First of all, I would ask, “Just how clean is the production area supposed to be?” The customer is the judge. If a customer questions your results, then those results aren’t good enough.
Paint and waxed floors can disarm some “inspectors” to the degree they may not be hypercritical. In any event, our job is to furnish hygienically clean work to our customers regardless of how they feel about it.
The Panel took a little heat for its opinions about blow-down back in July. In truth, blow-down can be a real problem. When compressed air is introduced into your electrical connections, chaos can result. Plus, blowing debris is a safety issue. We tend to rearrange rather than remove the very things that concern us. There are some low-pressure, high-volume vacuums in use today that are solving many of these issues.
Paint scuffed walls, doors and all bare surfaces. Parking carts in an orderly manner also is pleasing to the eye. Be sure there are no stray linen items on the floor. Get rid of carts of “orphaned” linen. If you have a towel under your coffeepot, make sure it’s not from a customer! And change it frequently.
We tend to judge the work of others by using the criteria we know better than any other: how we do it ourselves. If you’re using the same procedure and products as your customers, they will be more impressed than if you follow the advice of a local janitorial company.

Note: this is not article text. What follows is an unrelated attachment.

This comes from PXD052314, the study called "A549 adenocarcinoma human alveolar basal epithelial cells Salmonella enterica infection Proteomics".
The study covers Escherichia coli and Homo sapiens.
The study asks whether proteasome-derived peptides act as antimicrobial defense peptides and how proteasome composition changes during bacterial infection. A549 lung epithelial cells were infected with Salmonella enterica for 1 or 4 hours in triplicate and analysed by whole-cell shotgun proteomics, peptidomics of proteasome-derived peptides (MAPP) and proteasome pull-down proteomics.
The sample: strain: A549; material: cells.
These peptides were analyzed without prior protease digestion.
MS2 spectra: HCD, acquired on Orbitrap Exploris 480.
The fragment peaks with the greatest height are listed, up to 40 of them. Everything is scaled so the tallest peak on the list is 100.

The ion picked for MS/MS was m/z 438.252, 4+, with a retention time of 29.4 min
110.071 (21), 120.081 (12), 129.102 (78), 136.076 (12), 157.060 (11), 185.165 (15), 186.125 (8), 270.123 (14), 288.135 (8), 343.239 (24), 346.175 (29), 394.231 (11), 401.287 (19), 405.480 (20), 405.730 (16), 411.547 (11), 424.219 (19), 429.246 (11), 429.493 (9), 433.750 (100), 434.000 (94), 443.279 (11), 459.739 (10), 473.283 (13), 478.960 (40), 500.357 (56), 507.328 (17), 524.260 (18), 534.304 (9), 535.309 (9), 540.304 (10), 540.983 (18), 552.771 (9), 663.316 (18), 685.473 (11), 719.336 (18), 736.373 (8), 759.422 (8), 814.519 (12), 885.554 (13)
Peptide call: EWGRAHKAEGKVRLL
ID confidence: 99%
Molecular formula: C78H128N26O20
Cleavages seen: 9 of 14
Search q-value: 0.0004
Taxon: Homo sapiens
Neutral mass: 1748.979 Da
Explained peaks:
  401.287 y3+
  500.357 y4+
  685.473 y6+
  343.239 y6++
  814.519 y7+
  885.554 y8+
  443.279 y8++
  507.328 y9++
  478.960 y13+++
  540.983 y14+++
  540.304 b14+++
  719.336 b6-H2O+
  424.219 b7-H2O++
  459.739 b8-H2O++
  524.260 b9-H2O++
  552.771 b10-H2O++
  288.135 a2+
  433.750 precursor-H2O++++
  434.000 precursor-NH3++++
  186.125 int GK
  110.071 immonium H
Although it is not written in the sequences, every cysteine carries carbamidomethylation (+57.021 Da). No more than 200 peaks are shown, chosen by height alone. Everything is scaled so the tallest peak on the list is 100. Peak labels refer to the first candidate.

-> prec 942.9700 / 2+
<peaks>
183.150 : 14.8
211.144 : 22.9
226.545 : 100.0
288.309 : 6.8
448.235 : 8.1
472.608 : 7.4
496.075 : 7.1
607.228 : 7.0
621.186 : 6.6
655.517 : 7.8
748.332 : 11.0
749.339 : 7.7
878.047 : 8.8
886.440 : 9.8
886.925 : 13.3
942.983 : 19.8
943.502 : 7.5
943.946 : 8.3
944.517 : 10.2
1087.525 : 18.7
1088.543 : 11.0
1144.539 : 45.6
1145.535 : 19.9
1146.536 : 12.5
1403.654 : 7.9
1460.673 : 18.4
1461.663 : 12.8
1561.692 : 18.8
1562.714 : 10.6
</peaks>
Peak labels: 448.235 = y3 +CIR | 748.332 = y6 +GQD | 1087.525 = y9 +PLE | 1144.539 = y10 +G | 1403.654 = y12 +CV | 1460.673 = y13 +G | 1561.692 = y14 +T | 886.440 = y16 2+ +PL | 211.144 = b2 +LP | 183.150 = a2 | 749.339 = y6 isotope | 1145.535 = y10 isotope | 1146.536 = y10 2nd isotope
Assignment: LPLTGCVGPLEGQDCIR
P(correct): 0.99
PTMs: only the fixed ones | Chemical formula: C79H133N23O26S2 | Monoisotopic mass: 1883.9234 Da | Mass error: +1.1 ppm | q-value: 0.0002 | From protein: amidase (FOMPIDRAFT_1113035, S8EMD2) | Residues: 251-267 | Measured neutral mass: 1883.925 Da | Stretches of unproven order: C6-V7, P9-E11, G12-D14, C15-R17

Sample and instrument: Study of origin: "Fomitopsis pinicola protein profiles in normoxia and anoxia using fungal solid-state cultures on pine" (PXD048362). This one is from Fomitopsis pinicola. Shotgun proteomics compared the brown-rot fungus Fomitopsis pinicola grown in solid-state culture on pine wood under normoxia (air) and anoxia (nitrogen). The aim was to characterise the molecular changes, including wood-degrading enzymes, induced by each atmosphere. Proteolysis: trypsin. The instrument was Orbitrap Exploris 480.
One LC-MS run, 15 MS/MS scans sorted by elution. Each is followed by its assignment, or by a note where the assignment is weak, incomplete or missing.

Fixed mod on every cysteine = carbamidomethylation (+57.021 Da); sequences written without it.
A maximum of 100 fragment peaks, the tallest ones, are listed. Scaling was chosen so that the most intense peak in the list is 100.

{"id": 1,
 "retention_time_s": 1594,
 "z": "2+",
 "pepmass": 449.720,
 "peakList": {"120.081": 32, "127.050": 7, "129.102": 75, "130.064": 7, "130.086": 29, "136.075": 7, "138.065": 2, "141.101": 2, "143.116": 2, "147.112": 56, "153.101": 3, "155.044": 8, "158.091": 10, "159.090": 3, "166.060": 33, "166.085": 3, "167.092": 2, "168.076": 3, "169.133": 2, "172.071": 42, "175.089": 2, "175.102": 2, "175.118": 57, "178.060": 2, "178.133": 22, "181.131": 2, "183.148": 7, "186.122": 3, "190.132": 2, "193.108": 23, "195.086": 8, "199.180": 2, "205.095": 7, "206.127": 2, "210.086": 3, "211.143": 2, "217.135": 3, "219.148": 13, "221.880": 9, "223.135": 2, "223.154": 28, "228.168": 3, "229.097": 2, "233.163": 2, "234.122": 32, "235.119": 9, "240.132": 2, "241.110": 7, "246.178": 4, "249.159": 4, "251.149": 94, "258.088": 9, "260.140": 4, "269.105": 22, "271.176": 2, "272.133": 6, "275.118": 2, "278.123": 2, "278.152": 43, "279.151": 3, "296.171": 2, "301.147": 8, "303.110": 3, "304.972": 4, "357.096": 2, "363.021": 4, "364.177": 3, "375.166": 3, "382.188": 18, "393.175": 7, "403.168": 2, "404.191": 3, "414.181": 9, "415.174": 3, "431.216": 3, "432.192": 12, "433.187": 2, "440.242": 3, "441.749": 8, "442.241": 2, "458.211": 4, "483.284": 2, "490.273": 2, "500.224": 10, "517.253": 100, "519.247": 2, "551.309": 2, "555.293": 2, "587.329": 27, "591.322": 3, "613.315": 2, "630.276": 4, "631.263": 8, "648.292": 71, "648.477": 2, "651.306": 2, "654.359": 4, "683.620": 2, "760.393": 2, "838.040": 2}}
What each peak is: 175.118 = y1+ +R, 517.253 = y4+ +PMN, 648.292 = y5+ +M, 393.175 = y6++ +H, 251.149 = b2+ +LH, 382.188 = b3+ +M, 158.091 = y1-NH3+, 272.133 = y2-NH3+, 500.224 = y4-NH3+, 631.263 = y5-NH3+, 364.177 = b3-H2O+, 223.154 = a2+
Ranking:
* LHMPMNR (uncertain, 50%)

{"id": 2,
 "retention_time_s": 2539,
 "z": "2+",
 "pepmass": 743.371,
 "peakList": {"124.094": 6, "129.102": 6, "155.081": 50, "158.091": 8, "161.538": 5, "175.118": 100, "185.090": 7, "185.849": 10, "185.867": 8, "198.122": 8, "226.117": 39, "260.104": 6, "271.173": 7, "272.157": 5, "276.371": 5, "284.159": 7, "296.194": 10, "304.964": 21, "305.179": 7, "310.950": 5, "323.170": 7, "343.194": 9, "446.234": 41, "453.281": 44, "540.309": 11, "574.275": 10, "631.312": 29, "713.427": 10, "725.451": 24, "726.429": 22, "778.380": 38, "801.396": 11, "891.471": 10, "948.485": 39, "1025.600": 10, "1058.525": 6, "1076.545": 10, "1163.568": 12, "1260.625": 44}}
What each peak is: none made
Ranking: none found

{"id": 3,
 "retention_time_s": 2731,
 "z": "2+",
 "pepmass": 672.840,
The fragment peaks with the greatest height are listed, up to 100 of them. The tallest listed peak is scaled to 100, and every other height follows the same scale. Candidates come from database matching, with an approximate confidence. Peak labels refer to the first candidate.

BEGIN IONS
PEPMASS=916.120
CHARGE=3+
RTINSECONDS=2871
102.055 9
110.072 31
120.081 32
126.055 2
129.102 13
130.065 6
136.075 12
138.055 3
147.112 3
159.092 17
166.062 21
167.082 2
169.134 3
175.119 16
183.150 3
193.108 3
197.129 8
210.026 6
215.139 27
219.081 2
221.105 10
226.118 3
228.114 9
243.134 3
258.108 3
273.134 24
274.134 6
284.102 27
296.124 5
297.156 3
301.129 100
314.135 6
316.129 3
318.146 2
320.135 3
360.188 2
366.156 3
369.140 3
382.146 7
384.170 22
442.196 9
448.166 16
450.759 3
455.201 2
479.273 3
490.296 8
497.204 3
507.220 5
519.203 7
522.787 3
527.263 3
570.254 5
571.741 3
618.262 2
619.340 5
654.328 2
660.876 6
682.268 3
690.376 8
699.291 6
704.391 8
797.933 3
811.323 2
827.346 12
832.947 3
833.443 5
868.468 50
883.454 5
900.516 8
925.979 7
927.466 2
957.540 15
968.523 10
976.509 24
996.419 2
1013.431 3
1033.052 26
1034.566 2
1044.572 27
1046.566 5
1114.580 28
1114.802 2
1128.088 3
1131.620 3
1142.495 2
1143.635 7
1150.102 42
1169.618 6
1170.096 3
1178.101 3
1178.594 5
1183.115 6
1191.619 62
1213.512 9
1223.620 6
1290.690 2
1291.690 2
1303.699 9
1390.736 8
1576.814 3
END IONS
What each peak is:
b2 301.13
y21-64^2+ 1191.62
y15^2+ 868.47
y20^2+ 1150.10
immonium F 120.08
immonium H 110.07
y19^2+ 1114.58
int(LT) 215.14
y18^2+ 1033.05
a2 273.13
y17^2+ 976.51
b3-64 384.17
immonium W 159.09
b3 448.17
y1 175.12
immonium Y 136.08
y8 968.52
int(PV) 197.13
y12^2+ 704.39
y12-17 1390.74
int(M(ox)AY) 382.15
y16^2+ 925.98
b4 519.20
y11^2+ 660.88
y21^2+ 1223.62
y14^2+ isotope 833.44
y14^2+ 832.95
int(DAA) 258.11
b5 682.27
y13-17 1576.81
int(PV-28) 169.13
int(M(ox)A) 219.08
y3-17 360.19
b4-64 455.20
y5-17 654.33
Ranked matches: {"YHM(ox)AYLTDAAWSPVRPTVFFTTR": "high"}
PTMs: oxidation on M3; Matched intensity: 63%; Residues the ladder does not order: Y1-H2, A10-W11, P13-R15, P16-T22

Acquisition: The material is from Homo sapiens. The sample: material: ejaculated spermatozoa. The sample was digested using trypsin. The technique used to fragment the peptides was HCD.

Ask your major customers for advice. I’ll guarantee they will be happy to share some ideas with you. For reasons I’ve stated in the past, I’m hesitant to offer advice to customers. But if you ask them for advice, they will be flattered and realize that you share their concerns and, by extension, values.
Then there is the issue of infection control. Regardless of how well we decorate and tidy our plant, we need to disinfect areas of the plant. Some areas are more critical than others.
The soil-sort conveyor and the floor underneath need to be disinfected regularly. Be sure the wash aisle is dry and that equipment doesn’t have soap scum build-up. If you don’t use an exterminator on a regular basis, get one!
Infection control nurses get concerned with what the linen touches when ironed or folded. Those areas should be disinfected regularly. Do you disinfect soiled-side and clean-side carts regularly?
If we had another set of eyes looking at what we’ve grown accustomed to, we might be surprised at how things appear to them.